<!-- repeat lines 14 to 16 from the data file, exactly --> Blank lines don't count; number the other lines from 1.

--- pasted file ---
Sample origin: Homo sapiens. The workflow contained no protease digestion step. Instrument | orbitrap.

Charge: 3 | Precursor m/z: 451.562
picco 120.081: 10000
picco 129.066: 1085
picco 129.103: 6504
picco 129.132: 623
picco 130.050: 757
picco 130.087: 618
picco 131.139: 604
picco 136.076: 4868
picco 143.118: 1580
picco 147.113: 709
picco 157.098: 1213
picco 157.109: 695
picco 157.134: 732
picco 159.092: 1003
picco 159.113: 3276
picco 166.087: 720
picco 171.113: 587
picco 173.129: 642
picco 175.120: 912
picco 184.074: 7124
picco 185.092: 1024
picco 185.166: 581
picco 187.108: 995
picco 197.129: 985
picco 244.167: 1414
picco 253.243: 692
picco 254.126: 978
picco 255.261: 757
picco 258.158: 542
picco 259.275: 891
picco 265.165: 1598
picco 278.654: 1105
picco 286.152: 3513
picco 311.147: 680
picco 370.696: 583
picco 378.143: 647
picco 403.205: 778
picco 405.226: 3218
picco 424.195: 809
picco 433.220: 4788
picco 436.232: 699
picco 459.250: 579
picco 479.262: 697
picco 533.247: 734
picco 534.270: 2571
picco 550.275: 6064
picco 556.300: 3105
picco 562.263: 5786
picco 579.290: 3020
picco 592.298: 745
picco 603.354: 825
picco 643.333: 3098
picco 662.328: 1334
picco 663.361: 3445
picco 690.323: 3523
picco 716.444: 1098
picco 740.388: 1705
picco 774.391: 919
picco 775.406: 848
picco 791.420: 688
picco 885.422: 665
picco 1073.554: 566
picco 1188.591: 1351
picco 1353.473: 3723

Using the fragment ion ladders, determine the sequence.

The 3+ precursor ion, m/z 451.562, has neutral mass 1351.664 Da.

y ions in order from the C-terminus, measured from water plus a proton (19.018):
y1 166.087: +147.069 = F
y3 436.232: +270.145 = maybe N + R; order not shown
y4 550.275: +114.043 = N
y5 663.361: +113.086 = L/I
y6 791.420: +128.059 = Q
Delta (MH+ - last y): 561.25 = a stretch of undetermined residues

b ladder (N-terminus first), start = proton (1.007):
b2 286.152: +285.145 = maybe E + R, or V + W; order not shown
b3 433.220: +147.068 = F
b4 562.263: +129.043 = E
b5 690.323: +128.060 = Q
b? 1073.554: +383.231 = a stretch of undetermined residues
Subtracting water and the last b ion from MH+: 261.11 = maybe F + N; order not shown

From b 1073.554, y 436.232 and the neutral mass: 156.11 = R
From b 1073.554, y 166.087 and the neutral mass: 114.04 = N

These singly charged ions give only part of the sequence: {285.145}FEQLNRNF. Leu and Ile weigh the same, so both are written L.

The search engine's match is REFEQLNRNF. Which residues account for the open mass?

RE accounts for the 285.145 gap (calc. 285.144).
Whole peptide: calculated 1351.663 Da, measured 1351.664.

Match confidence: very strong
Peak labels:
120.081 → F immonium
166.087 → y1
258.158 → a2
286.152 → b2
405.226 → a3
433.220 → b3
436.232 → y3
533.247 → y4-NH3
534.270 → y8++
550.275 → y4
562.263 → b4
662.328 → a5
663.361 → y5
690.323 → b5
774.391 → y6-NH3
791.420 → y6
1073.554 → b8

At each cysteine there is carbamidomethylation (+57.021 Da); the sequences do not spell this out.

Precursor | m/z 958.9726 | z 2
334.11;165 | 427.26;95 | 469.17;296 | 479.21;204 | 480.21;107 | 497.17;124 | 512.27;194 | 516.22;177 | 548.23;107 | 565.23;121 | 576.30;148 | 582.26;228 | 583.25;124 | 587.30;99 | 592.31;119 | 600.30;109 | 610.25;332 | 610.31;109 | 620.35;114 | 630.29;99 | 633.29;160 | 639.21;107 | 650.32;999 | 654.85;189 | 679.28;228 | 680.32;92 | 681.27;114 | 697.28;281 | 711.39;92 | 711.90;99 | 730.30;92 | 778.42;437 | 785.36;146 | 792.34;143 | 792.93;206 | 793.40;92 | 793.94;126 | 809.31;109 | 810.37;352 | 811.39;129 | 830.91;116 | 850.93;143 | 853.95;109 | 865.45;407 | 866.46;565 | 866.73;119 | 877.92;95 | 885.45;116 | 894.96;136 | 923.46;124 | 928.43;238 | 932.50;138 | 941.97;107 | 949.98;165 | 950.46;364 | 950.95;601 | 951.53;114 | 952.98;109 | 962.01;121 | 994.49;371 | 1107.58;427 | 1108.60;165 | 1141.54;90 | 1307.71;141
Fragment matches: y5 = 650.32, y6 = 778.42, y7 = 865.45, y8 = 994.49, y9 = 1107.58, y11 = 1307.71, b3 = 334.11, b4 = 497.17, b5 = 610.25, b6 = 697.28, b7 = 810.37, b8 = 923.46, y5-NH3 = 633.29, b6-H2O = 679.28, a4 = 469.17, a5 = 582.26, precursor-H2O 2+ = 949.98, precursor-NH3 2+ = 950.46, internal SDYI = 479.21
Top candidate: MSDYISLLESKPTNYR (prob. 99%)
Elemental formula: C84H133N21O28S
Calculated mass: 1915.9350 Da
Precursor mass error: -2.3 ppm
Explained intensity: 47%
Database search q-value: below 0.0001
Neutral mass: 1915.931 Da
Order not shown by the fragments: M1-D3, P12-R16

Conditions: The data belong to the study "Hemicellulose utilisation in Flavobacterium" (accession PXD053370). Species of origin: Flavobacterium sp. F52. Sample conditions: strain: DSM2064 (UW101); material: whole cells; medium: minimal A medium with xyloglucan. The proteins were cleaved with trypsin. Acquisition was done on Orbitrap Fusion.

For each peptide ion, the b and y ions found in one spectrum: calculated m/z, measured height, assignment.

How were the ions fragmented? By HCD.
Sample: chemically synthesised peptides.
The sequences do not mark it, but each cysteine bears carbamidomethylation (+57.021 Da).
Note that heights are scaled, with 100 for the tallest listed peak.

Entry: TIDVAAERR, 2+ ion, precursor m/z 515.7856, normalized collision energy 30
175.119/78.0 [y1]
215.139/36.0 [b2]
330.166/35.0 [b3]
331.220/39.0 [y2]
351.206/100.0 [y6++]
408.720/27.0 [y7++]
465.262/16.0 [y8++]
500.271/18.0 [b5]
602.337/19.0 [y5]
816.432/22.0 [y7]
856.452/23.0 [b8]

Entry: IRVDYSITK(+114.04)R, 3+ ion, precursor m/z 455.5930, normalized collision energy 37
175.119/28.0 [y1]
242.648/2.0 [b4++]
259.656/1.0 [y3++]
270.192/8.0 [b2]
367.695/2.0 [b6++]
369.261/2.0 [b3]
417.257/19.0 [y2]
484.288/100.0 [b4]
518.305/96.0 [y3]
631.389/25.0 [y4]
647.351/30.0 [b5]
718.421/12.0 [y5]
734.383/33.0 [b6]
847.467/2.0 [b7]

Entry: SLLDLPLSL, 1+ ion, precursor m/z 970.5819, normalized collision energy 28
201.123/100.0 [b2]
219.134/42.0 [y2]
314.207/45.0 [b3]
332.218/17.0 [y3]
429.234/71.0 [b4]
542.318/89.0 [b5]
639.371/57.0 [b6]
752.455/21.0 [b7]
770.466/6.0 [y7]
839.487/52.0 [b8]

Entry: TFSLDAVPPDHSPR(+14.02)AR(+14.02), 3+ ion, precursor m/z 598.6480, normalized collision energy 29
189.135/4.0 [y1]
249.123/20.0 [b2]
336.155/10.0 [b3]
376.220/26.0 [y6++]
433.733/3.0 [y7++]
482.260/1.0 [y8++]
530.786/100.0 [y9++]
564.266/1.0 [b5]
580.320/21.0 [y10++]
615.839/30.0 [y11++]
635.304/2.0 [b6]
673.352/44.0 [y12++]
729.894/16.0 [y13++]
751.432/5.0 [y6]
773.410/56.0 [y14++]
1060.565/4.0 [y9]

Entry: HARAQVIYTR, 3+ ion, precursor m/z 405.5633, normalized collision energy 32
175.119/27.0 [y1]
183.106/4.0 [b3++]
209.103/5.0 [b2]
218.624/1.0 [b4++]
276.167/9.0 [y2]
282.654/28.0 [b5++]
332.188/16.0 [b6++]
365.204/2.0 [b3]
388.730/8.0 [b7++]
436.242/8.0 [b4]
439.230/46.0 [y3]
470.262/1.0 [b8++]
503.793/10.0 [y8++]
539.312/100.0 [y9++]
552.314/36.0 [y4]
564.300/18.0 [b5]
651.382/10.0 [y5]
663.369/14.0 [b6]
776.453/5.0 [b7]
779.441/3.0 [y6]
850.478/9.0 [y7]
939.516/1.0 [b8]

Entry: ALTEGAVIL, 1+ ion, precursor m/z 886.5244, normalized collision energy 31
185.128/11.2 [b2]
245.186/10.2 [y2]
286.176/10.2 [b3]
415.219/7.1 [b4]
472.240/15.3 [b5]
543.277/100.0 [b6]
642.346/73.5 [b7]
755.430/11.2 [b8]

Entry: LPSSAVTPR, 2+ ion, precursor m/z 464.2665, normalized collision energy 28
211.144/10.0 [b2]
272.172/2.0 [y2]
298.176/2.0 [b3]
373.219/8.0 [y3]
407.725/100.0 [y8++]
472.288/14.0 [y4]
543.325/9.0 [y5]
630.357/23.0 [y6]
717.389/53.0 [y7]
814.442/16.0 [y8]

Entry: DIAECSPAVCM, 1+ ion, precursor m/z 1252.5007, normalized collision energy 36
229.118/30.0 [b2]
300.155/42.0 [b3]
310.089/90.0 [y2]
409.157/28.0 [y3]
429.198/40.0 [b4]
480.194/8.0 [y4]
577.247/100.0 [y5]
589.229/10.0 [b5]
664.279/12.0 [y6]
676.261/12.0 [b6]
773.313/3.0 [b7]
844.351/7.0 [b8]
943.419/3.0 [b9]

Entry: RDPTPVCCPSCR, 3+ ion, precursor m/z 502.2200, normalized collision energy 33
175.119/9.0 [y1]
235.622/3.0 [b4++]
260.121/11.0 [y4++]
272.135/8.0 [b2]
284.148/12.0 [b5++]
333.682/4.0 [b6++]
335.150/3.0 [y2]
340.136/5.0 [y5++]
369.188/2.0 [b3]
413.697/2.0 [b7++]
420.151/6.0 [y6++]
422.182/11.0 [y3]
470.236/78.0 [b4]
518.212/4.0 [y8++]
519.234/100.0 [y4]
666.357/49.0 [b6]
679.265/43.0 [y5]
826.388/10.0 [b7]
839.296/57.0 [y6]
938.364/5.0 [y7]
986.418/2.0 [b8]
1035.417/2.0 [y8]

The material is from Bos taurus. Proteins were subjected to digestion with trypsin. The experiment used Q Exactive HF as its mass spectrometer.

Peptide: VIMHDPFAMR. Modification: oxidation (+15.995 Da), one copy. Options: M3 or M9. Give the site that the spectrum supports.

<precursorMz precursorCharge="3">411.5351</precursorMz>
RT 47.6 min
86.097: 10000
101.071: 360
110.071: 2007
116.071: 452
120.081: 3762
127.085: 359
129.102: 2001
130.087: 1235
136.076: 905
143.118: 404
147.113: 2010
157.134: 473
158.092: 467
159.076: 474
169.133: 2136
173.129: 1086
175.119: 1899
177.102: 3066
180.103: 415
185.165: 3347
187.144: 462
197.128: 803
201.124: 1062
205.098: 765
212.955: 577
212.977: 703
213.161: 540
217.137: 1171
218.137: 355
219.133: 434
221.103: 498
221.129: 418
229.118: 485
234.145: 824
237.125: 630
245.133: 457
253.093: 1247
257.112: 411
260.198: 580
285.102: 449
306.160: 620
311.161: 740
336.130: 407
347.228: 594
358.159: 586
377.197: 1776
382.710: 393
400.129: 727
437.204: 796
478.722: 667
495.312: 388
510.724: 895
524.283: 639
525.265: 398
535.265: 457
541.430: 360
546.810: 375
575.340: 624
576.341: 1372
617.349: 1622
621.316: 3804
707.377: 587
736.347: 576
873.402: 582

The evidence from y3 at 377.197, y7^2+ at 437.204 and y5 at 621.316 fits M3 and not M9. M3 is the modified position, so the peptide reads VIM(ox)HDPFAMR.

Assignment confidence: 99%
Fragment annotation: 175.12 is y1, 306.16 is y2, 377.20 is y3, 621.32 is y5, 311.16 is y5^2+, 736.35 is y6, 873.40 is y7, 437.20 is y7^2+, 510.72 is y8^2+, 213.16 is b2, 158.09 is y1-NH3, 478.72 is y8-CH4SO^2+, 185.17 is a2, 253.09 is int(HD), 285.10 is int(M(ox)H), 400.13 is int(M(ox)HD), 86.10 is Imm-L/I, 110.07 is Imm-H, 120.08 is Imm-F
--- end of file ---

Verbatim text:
picco 157.109: 695
picco 157.134: 732
picco 159.092: 1003